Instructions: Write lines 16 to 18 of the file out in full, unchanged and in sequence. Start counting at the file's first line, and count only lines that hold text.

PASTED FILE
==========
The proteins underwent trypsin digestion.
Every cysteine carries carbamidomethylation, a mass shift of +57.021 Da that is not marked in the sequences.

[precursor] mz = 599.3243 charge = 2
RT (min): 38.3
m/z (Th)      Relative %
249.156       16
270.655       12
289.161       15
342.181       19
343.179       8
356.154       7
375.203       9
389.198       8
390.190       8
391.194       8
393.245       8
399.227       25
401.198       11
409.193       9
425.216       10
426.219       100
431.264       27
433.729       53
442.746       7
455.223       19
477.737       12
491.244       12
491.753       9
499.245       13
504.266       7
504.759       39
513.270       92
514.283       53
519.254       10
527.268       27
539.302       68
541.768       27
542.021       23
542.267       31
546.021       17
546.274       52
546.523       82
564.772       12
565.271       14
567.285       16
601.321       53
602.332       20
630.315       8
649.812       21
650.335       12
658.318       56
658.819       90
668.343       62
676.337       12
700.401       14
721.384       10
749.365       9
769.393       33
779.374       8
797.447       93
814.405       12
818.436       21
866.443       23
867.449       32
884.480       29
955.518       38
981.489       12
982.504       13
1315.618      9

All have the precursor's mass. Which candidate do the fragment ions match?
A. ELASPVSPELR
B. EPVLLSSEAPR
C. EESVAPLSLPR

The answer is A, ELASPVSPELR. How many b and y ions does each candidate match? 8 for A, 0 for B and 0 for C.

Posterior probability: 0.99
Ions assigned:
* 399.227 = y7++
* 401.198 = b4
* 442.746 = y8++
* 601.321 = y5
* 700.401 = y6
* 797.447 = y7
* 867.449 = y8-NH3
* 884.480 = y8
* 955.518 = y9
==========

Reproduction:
393.245       8
399.227       25
401.198       11